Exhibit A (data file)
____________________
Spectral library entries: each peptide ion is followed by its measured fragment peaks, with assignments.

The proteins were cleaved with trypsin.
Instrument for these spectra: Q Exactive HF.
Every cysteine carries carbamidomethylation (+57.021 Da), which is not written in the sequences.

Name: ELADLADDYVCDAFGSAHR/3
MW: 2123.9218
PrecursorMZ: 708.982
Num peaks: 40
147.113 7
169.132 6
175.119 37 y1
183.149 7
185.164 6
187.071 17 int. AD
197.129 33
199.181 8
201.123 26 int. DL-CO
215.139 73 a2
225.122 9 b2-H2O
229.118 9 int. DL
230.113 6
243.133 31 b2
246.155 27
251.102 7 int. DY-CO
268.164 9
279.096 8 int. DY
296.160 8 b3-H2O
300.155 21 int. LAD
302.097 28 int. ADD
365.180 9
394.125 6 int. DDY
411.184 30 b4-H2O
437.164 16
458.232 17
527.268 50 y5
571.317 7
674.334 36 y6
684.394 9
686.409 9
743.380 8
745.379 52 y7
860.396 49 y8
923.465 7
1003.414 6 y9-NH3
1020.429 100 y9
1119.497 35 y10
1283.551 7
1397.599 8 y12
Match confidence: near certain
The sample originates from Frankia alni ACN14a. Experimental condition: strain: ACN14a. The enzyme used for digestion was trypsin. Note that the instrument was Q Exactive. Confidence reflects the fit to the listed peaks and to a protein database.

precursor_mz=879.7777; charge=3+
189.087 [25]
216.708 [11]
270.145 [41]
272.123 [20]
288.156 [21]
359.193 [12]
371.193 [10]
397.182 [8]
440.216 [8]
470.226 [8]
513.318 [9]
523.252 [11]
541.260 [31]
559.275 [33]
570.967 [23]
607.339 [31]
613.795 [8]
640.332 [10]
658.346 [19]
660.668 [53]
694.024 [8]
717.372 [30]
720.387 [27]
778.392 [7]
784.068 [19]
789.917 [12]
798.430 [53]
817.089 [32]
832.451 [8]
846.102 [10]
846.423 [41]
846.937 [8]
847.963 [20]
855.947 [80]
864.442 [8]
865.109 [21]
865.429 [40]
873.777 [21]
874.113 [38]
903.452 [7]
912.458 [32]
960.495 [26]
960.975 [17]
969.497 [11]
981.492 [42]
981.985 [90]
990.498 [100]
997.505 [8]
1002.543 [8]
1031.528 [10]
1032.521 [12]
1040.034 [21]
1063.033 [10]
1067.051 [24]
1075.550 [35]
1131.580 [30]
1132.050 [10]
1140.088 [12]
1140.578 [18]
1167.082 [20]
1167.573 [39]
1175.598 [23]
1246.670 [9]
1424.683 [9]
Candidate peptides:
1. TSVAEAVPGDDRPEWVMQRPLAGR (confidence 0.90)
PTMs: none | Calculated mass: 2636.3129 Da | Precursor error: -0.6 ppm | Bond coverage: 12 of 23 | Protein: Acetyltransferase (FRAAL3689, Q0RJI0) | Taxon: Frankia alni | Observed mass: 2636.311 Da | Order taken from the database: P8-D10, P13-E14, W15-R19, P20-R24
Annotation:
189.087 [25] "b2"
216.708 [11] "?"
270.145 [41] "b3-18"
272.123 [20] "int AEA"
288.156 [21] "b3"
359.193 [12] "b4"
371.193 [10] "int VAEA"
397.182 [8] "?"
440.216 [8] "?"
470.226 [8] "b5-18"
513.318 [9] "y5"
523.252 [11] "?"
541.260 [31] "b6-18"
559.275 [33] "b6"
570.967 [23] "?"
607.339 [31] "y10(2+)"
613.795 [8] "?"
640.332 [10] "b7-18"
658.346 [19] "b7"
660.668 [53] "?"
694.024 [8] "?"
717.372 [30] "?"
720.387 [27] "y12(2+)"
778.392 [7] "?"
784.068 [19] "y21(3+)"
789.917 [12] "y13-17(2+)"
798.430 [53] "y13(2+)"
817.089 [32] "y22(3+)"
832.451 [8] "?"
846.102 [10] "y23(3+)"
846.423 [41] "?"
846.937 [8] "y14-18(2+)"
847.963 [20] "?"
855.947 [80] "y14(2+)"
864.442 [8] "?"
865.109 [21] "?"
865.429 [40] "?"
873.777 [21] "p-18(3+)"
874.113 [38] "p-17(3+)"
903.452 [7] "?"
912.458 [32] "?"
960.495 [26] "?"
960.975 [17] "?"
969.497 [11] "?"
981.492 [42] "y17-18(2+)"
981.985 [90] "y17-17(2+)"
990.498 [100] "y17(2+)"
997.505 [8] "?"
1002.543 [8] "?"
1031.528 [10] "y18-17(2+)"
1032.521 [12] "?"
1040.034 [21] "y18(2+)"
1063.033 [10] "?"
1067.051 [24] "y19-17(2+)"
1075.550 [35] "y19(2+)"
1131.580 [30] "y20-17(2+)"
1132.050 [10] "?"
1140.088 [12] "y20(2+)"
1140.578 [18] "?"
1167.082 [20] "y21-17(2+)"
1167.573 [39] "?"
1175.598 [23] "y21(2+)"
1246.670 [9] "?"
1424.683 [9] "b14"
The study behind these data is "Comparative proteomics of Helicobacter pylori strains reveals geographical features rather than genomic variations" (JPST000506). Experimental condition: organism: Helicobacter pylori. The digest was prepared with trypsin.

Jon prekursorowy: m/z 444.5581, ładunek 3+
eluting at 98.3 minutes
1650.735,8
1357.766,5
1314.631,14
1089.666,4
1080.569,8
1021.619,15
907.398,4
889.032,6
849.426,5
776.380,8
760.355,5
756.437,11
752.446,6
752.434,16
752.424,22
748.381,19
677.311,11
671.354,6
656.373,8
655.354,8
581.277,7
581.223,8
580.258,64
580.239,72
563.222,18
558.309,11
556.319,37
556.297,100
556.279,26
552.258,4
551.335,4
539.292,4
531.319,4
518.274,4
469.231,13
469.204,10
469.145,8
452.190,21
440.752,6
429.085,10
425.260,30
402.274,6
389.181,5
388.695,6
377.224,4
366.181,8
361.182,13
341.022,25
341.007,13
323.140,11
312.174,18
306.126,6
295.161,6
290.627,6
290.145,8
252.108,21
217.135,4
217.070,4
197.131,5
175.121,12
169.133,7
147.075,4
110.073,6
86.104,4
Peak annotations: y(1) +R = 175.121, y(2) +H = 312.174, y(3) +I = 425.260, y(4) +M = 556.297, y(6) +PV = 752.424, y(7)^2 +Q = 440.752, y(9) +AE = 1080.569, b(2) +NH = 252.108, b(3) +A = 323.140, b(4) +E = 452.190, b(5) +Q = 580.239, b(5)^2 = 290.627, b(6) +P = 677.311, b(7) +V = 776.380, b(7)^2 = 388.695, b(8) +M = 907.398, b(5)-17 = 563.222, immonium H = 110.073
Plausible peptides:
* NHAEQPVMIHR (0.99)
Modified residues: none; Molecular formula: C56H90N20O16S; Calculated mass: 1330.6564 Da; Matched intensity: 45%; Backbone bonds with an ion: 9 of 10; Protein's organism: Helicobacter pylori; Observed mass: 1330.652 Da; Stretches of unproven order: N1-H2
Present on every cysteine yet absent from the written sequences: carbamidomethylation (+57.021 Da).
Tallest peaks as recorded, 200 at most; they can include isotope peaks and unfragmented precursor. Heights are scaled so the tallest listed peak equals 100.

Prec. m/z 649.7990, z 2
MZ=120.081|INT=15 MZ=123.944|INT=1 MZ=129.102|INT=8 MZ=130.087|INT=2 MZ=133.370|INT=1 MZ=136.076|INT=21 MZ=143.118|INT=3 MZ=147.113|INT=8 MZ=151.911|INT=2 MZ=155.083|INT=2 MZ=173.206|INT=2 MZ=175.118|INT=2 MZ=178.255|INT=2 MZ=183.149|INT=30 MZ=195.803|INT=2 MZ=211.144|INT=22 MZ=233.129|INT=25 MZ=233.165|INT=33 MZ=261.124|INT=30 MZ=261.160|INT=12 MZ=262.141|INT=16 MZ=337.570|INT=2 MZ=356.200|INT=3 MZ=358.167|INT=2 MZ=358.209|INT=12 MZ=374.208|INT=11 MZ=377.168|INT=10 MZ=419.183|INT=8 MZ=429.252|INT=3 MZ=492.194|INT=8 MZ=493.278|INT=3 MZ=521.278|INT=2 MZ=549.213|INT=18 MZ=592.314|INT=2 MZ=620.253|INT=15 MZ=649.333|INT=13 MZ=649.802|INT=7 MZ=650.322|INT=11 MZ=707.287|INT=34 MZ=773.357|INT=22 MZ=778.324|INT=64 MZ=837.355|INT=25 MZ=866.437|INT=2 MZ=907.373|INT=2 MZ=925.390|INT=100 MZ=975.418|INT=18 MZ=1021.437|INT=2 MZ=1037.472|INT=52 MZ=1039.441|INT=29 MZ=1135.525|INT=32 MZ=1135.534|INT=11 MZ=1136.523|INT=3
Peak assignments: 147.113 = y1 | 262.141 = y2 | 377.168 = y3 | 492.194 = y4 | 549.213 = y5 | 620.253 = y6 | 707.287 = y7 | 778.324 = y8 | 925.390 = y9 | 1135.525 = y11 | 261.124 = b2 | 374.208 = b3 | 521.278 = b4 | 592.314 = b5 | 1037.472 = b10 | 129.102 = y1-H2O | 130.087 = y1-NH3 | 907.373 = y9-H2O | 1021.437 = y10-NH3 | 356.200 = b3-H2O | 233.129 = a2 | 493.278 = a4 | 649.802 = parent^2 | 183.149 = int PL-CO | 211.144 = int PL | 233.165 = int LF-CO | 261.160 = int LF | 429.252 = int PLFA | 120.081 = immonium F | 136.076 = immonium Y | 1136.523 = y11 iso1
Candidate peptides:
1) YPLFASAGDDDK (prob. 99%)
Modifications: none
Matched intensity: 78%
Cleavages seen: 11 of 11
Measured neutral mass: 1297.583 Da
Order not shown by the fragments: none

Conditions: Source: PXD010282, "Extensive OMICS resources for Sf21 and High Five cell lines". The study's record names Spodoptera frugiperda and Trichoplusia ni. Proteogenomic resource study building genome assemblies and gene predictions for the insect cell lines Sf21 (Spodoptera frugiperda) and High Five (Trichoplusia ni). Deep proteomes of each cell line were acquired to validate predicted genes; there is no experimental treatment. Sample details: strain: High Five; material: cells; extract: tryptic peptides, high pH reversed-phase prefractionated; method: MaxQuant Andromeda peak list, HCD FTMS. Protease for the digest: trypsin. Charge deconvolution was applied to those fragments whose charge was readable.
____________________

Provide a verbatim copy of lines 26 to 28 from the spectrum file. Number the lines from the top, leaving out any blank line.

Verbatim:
279.096 8 int. DY
296.160 8 b3-H2O
300.155 21 int. LAD